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Defence ministry disputes mistreatment of rejected asylum seekers

CHAKALISA DUBE
Tsiane PIC: MORERI SEJAKGOMO
Even though rejected asylum seekers fled to the north and others to the western of the country, the Ministry of Defence, Justice and Security is adamant that they were not pushed out by mistreatment at the Francistown Centre for Illegal Immigrants (FCII).

Recently government won a case at Court of Appeal (CoA) disputing the court’s decision of asylum seekers relocating to Dukwi refugee camp. Following government’s victory, asylum seekers fled the country, in what now is alleged to be fear for their lives at FCII where they were supposed to be relocated.

It is reported that close to 200 asylum seekers have found refuge in Zimbabwe and about 100 are in Namibia. There were reports that the asylum seekers feared for their lives at the centre where they were allegedly suffering abuse at the hands of prison officials.

However, contrary to the reports, the ministry’s permanent secretary, Segakweng Tsiane, who was yet to confirm how many of the asylum seekers have fled, was adamant that the asylum seekers were not physically abused as has been alleged.

Despite the fact that the asylum seekers have fled the country, Tsiane told a media briefing yesterday that government is in the process of relocating them from Dukwi to FCII.

“Those people were not granted refugee status, hence are still being considered as illegal immigrants. We are making preparations to take them back to FCII because Dukwi refugee camp is for recognised refugees. We heard of allegations that some of them have fled the country with others having crossed to neighbouring countries, but (we are) yet to establish how many of them have fled and where to,” Tsiane said.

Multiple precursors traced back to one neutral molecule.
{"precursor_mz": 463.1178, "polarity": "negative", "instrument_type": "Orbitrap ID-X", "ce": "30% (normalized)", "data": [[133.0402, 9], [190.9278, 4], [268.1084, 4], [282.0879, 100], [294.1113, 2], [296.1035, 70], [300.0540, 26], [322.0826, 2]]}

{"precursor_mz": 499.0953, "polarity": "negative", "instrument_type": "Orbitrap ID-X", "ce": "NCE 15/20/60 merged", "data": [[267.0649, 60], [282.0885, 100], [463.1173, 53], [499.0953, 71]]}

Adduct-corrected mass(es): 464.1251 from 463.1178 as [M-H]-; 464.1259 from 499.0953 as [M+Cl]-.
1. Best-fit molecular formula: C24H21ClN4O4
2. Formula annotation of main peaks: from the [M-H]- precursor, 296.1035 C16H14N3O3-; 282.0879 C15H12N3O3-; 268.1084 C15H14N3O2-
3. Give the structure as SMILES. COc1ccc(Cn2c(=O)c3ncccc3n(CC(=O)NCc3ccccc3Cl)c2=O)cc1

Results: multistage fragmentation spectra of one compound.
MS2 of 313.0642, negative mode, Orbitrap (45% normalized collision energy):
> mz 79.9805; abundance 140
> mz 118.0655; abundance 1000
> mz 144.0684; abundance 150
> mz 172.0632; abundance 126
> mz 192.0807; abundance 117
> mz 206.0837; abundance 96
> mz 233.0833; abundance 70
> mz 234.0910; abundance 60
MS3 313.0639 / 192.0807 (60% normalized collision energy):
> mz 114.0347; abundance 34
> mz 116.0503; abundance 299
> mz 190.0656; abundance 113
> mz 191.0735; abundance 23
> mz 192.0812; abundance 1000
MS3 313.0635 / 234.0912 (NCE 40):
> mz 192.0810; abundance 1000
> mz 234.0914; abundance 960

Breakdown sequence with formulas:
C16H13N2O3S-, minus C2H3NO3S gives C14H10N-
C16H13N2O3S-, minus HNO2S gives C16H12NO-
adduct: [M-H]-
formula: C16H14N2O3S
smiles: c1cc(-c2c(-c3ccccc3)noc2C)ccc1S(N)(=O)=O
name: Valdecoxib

She said that the asylum seekers were not forced out of the camp, but just left without government’s knowledge. She went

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on to dismiss allegations that the government obstructed their departure because they voluntarily moved out.

“UNHCR is always there. If they were assaulted as they claim they would have been noticed. Yes, the centre shares the same campus with prison, but they are not regarded as prisoners despite sharing the same facility. They do not sleep in the cell (blocks) like prisoners (do), but we provide them with tents,” Tsiane said.

She said in July 2017 the government met with a delegation from DRC who also visited and interviewed them from the camp on how they repatriate rejected asylum seekers back home.

Tsiane, however, admitted to be faced with challenges relating to asylum seekers from far countries like DRC where they do not have networks, as compared to SADC countries hence the delay of their repatriations.

“We have in the past hosted Zimbabweans, Namibians, South Africans who have since returned home, but for countries as far as DRC and Rwanda it takes a bit of time,” Tsiane said.

The media challenged the ministry asking why they claim not to be aware that the rejected asylum seekers fled the country with some of them already being granted refugee status in Namibia. The journalists went on to challenge Tsiane why she claimed that asylum seekers were not assaulted whilst they had medical records verifying that indeed they were.

The media also challenged government on the long processes it takes to grant asylum seekers refugee status and further took on government on claims of xenophobia.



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